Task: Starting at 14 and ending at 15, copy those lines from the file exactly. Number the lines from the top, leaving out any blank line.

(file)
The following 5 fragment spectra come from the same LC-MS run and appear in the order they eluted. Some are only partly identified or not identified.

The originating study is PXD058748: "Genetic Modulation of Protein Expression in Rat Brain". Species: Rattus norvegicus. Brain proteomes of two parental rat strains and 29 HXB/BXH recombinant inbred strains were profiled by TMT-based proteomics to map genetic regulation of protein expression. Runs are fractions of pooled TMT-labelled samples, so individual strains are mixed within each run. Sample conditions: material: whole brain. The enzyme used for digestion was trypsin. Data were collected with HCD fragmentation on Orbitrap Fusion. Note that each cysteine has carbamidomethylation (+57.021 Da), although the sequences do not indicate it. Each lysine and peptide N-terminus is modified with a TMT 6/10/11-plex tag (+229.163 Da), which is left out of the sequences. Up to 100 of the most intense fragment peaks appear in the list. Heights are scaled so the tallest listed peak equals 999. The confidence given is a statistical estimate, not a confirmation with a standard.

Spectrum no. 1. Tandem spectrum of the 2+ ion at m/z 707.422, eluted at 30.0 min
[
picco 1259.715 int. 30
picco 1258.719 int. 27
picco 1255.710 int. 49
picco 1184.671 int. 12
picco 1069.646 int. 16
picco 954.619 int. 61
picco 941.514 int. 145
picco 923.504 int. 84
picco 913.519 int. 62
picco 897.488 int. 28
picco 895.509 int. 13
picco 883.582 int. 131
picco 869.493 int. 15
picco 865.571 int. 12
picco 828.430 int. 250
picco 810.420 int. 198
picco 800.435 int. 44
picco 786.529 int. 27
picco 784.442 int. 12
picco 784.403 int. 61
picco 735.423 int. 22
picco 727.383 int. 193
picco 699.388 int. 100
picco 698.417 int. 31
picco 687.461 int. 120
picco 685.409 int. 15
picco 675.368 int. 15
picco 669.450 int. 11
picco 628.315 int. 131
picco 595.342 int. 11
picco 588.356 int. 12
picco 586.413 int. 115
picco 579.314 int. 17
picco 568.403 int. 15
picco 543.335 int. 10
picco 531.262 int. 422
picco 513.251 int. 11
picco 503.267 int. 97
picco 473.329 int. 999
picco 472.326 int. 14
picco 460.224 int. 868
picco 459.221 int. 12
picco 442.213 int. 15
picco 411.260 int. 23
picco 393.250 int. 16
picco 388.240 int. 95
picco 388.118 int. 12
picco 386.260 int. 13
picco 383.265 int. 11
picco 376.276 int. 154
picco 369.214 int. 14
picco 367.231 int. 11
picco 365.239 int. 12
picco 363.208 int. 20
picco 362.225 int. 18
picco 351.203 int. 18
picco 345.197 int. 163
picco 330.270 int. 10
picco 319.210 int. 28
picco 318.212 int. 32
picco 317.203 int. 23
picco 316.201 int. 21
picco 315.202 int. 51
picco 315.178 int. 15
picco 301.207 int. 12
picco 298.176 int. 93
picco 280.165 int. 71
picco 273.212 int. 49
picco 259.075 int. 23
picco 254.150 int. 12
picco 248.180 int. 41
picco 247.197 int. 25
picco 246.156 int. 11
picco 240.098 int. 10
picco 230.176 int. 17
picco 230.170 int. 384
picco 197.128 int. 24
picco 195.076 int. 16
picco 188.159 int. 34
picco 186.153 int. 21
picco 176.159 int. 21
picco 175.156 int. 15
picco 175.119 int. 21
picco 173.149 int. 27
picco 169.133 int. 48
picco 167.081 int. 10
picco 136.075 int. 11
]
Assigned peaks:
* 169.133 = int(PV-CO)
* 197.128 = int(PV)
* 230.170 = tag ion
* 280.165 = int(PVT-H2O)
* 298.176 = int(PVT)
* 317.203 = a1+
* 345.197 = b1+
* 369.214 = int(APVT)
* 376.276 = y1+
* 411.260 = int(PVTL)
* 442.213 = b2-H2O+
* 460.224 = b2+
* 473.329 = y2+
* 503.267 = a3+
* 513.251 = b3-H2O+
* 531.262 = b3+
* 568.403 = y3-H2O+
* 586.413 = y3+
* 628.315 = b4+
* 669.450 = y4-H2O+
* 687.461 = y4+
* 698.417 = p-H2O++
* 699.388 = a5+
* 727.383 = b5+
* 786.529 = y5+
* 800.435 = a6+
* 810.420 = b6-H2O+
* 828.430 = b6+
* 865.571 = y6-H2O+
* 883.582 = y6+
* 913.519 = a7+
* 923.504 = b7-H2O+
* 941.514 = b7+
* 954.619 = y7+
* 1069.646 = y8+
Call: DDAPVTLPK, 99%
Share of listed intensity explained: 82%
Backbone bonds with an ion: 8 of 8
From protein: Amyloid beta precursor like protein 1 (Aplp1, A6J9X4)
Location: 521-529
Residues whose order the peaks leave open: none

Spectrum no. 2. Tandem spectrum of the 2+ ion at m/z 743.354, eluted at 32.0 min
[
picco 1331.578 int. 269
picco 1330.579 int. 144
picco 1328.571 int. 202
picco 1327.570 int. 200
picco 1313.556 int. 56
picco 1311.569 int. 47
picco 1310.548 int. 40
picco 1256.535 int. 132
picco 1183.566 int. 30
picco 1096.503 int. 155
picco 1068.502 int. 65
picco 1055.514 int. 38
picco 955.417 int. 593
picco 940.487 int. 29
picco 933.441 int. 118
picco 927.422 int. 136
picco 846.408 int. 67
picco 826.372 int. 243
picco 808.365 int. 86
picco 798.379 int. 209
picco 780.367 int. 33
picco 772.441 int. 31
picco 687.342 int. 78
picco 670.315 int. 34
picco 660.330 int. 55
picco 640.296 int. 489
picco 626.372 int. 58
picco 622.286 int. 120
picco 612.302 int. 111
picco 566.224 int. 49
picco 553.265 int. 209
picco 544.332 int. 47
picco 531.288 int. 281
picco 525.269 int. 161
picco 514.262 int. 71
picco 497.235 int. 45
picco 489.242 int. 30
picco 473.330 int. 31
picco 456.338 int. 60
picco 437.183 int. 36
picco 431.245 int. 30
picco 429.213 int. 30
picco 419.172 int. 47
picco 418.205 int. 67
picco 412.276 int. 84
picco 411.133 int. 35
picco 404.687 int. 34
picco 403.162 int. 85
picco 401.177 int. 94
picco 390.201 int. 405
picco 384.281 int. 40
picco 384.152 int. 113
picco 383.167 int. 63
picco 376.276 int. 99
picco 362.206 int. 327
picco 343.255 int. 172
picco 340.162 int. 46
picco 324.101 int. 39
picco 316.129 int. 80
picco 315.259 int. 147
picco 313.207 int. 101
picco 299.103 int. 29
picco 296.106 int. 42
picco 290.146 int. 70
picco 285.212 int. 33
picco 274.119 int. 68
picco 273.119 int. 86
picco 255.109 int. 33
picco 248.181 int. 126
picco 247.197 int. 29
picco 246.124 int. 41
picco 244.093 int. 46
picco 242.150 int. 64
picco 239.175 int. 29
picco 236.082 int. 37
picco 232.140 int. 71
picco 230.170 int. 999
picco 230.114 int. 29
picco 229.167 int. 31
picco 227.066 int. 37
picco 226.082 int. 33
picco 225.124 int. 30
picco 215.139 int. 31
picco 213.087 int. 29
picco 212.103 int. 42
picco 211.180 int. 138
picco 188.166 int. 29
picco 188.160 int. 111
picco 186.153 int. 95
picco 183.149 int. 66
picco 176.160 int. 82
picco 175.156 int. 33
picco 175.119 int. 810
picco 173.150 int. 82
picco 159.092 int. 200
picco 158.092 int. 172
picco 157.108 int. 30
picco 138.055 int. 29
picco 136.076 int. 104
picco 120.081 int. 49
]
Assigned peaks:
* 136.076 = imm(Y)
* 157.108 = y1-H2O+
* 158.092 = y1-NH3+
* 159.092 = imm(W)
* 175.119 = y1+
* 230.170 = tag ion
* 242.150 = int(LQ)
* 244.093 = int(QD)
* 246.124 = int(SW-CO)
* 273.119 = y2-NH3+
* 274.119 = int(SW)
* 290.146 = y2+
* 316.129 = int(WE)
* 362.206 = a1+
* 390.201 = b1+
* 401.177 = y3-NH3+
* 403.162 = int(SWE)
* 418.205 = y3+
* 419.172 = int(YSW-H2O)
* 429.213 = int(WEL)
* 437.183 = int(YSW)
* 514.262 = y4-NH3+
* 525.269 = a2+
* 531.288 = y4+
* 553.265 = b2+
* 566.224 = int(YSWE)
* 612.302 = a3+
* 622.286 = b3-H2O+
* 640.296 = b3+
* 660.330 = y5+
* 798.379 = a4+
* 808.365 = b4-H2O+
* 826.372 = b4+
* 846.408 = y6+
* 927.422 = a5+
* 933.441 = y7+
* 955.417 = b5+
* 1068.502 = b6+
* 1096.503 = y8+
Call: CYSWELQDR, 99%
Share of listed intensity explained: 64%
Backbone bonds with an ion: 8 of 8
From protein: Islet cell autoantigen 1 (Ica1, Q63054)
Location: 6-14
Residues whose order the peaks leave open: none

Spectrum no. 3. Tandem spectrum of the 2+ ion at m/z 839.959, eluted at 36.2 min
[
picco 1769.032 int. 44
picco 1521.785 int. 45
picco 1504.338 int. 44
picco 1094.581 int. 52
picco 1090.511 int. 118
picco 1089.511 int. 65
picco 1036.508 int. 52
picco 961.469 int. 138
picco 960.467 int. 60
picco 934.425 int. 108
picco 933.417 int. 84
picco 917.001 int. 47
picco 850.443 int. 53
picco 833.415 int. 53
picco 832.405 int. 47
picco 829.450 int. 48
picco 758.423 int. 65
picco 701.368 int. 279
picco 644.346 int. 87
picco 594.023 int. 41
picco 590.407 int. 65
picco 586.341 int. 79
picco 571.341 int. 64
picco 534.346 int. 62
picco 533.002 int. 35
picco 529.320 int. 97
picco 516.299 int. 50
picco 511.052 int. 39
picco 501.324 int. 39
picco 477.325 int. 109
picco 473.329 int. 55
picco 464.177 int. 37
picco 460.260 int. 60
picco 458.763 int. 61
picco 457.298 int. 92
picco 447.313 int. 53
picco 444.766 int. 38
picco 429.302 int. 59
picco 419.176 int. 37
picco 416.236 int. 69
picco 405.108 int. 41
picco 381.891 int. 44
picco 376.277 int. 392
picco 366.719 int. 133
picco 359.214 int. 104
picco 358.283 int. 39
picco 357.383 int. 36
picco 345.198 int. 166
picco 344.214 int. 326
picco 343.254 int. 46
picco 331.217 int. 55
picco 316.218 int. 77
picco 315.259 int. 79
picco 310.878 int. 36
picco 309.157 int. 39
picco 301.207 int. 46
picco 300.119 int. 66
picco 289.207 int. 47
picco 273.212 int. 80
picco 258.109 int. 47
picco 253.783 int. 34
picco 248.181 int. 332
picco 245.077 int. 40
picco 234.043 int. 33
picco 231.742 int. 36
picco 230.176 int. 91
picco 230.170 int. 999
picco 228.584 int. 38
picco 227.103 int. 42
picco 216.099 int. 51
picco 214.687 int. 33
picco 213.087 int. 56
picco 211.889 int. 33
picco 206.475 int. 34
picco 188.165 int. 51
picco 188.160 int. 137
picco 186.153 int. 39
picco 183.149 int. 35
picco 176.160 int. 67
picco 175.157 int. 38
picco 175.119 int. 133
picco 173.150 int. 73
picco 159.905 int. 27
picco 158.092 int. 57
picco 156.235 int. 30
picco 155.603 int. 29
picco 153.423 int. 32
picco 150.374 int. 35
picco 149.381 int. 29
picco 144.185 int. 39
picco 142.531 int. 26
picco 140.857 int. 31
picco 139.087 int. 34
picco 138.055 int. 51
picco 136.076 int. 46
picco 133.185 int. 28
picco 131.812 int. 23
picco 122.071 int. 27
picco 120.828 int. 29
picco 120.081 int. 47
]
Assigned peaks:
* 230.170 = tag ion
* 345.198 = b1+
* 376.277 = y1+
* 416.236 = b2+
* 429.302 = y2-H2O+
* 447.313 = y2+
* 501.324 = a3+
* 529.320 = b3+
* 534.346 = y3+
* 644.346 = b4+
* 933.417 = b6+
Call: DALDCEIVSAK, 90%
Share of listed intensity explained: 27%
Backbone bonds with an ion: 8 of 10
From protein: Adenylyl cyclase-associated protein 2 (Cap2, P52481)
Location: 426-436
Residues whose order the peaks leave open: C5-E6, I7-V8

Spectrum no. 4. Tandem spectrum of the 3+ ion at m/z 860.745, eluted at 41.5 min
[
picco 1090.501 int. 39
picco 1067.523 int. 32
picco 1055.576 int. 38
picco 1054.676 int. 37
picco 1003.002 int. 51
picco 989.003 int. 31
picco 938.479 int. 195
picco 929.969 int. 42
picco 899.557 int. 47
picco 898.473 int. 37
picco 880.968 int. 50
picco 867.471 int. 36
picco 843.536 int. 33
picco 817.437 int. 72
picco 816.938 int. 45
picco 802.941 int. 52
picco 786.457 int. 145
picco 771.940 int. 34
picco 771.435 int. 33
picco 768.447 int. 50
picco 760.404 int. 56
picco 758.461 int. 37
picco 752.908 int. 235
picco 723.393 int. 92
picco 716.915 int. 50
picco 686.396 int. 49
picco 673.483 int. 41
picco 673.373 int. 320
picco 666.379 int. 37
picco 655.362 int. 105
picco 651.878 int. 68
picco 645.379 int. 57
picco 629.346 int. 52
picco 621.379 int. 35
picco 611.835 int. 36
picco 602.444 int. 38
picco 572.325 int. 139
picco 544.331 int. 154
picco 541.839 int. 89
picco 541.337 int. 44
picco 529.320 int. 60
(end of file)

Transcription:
picco 897.488 int. 28
picco 895.509 int. 13